Garden Notes: Fall finish-up

Remember to put back into the soil as much as you took away.

"Garnet Treasure," a zinnia hybrid. — Susan Safford

The seasons come and go in their sequence, and now it is autumn. Gardening too is a series of sequences, both gardening for ornament and gardening for food, through our circle around the sun. The challenge is to keep the show, or the crops, happening.

Just as every garden is unique and has individual characteristics, so do the unique and individual gardeners who tend them. But please, everyone, think how to put back into the soil what you have removed. Harvest the leaves, debris, and material that your little spot of heaven on earth has produced for compost, because now, the garden year begins anew.

Looking forward

I cleared out the previous strawberry bed and dug the ‘Satina’ potatoes grown adjacent to it. The potatoes are an acceptable size, although not large due to drought, but I was pleased they are smooth with no sign of scab. This section is where I plan to plant overwintering garlic and shallots.

To prep it I added all the finely crushed eggshells I save, scattered organic, low-number soil food, and sowed a short-term buckwheat cover crop over all, lightly cultivated in. The buckwheat should grow for a little over a month (to be killed before the next crop).

Then, I intend to screen compost over the section, cover everything with straw, and plant the seed garlic and shallots rows, around Thanksgiving. That’s my plan, anyhow.

Looking back

Garden writers receive, for trialing, numerous free seeds, plants, and other offers. A friend grew and shared tomato plants from free All America Selections seeds I had been given. Especially satisfying are ‘Mountain Rouge’ and ‘Firefly.’ An All America Selection for 2019, indeterminate, disease-resistant plants of ‘Mountain Rouge’ are still yielding as we go into autumn: large pink-red fruit that tastes to me the way I like a slicing and salad tomato to taste.

‘Firefly’ is a pale, yellow to creamy-white cherry tomato, again growing on indeterminate vines that continue to put out flowers and trusses of fruit. The sweet fruits crack, as do many other cherry tomatoes; but I do like ‘Firefly.’

I would not repeat-grow ‘Red Torch’ or ‘Shimmer,’ but for the larger truck or market garden, the streaked, two-bite, pointy fruits have great eye appeal. The skins are tough, therefore supposedly crack-resistant, and would stand up well to handling.

I grew kale ‘Purple Moon’ from Renee’s Seeds, and shared plants with others. Mine have been beautiful and productive, and appear to have been bothered less by white cabbage butterfly caterpillars than other brassicas in the garden, even though I spray them all equally often with Bacillus thuringiensis (Bt). The colorful plants contrast beautifully against the many lavender-flowered Verbena bonariensis volunteers growing throughout the rows. The leaves even make good-looking additions to bouquets.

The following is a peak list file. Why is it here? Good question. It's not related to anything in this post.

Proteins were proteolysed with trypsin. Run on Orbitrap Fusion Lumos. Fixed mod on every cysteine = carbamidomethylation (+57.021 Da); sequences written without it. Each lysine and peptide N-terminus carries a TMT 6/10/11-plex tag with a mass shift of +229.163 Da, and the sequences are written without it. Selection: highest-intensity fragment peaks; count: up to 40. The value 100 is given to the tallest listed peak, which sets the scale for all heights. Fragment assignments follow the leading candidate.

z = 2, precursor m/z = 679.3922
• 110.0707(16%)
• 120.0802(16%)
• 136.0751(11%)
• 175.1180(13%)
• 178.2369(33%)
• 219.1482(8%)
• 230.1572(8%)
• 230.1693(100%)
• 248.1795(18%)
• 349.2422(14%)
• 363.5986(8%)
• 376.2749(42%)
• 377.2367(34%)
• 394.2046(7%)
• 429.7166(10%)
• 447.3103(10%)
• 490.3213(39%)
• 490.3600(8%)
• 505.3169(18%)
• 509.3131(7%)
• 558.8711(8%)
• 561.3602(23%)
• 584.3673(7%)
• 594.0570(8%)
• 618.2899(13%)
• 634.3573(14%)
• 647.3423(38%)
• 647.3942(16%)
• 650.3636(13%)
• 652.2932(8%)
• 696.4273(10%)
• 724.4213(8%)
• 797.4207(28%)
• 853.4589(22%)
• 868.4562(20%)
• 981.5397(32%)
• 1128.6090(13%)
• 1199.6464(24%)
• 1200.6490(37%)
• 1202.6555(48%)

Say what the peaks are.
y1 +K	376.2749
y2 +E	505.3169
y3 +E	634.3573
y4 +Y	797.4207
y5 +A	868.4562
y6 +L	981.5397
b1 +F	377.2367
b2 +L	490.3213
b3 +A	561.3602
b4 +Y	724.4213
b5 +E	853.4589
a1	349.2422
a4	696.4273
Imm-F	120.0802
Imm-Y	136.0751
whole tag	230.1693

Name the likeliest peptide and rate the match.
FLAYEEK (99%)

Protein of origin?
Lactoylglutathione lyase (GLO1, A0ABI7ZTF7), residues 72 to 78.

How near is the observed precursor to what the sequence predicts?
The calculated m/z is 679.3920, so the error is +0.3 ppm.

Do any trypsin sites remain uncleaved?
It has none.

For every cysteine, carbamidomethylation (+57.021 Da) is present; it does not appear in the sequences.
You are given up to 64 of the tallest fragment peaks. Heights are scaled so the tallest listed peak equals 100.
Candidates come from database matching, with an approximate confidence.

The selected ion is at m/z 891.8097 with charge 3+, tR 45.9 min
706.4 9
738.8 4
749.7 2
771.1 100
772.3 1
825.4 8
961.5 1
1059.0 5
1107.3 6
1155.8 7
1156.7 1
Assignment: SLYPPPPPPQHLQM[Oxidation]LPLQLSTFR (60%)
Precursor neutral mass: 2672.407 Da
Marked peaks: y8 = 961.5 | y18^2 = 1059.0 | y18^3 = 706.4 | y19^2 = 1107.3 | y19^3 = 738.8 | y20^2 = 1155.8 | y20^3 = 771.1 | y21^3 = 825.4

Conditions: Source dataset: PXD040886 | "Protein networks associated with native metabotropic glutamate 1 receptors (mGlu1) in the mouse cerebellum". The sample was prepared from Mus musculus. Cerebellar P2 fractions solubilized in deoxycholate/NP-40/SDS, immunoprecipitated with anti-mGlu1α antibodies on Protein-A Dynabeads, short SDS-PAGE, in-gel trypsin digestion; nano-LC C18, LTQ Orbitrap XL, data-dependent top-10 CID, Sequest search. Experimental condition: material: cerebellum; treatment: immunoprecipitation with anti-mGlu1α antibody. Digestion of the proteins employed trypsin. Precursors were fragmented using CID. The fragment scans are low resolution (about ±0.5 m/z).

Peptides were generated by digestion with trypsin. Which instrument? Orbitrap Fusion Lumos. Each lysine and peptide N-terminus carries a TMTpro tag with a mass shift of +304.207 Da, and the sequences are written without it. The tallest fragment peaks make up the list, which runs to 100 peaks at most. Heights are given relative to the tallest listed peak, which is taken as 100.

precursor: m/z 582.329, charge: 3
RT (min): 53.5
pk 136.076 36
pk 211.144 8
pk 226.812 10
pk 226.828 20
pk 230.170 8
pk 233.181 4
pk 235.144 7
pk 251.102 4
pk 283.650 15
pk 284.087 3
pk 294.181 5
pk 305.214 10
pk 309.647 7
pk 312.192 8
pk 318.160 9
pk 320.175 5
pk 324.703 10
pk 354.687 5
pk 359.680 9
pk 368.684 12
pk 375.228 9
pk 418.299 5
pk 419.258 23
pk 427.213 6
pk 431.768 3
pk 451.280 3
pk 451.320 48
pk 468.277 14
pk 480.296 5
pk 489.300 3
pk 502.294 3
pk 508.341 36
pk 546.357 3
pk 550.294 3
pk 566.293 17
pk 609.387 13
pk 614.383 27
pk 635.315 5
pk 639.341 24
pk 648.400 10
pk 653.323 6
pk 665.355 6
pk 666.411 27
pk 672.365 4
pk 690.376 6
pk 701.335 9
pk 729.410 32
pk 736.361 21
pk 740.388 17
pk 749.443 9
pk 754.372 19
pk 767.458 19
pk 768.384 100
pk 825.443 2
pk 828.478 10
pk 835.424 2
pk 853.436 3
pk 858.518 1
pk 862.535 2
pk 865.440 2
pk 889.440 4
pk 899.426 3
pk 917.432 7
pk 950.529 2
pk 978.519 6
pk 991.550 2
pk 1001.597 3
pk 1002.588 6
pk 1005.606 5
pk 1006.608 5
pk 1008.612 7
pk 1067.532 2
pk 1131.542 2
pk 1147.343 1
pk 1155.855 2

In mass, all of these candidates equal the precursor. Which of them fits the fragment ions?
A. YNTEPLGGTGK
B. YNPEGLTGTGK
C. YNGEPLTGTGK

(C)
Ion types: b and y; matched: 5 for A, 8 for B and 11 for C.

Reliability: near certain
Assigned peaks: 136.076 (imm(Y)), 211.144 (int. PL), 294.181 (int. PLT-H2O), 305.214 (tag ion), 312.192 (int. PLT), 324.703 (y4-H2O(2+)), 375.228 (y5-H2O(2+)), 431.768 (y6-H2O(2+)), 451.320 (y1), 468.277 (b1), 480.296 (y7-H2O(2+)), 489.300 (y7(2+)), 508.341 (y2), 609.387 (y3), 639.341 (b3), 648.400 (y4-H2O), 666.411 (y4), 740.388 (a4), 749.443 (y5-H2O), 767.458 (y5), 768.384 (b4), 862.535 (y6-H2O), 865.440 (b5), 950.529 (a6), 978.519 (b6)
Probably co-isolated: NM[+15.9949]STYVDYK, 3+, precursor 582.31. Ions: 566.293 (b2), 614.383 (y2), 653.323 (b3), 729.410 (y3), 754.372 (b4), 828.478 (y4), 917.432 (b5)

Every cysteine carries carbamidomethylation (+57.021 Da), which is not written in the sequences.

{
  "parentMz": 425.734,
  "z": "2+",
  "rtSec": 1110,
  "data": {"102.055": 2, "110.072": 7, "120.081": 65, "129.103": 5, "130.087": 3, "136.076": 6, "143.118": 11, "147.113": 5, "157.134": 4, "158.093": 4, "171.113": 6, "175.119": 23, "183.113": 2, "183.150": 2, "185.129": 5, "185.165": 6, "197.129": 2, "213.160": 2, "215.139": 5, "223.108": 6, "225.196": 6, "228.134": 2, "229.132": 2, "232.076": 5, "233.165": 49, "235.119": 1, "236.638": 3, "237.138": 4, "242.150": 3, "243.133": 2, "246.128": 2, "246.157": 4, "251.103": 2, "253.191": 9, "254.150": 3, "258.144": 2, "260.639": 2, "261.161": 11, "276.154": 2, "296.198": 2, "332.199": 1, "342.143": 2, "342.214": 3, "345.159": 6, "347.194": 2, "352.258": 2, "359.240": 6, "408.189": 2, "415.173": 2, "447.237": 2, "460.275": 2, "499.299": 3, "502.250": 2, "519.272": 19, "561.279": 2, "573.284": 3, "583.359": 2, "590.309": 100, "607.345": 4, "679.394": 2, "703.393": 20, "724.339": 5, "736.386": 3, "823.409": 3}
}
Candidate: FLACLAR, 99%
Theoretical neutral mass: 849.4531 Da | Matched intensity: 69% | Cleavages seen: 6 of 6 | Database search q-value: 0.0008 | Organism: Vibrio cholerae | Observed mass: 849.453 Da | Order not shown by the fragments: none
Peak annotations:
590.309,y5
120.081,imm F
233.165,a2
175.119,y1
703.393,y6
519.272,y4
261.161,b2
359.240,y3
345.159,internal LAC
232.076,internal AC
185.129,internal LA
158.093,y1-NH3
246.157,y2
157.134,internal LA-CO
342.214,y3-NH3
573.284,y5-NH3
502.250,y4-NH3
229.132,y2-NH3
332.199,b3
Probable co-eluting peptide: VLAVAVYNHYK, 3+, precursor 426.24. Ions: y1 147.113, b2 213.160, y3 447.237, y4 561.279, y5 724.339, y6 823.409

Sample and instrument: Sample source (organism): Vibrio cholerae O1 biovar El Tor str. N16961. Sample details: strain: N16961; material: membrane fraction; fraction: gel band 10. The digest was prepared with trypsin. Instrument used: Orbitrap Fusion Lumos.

Another freebie standout has been hybrid zinnia ‘Garnet Treasure’ (pictured) from Burpee. The plants are bushy and stocky, making a nice mound in the garden, and have healthy foliage. It is the cut flower, however, that attracts compliments: two and a half to three inches across, and an appealing cherry red, with hints of rose as flowers age. This zinnia is definitely a repeat-grow for me.

A way of bulking out a bouquet and extending just a few stems of cut flowers, such as dahlias, zinnias, roses, sunflowers, or phlox, is by also growing plenty of filler material. Filler flowers include aster spp, baby’s breath, euphorbia, Queen Anne’s lace, and dill seedheads. Native goldenrods and white woodland aster currently in bloom also bulk out a bouquet nicely.

Use it all

Those zucchini — oh boy, do they have a way of camouflaging! Then, astoundingly, the gardener is ambushed by many pounds of giant squash! Up-front or surreptitiously, share them with friends. Or strangers.

Oversize zucchini are good halved, stuffed with savory fillings (think stuffed quahogs); and then baked, toothpicked back together. Slice to serve. Or using a food processor, save the following mixture in the freezer:

Peel and slice over-size zucchini pieces, toss with salt, and then drain in a colander, pat them dry a bit, and then sauté in olive oil, along with sliced onions and plenty of chopped basil. This mixture packs into quart Mermaid Farm yogurt containers for freezing, and is a somewhat tepid, but OK vegetable dish when thawed; but is really useful to bulk out a soup, sauce, or casserole.

The small potatoes that accompany every potato harvest seem like lots of trouble to deal with. Prepare them by soaking in water, draining in a colander, and tossing with kosher salt. Then “scour” the small, salted potatoes by rubbing them back and forth between your palms, and then rinsing.

Food security for the coming winter is a touchy topic, among many others, just now. Channeling our Depression-era parents or grandparents and practicing thrifty respect for all food we have makes sense. The annual figures for discarded or wasted food in the U.S. are eye-opening and tragic. (This is especially so as much is dumped due to expiration of “sell by” dating, not because it is actually inedible.)

A defense against this is to learn to garden and cook smarter and better, as time allows.

Houseplants and dormancy

Not everyone agrees as to the necessity of this. However, to induce reliable flowering later on, place the following plants in basements or closets now to have a period of dormancy: hippeastrum (amaryllis), clivias, and Schlumbergera cacti (holiday cactus spp.). Let these plants go dry gradually, and leave in the dark. Bring out Schlumbergera when tiny buds appear on foliage tips. Bring hippeastrum out in December, and clivias out at the end of January.

Lawn repair

Once drought conditions end, rake and reseed lawns.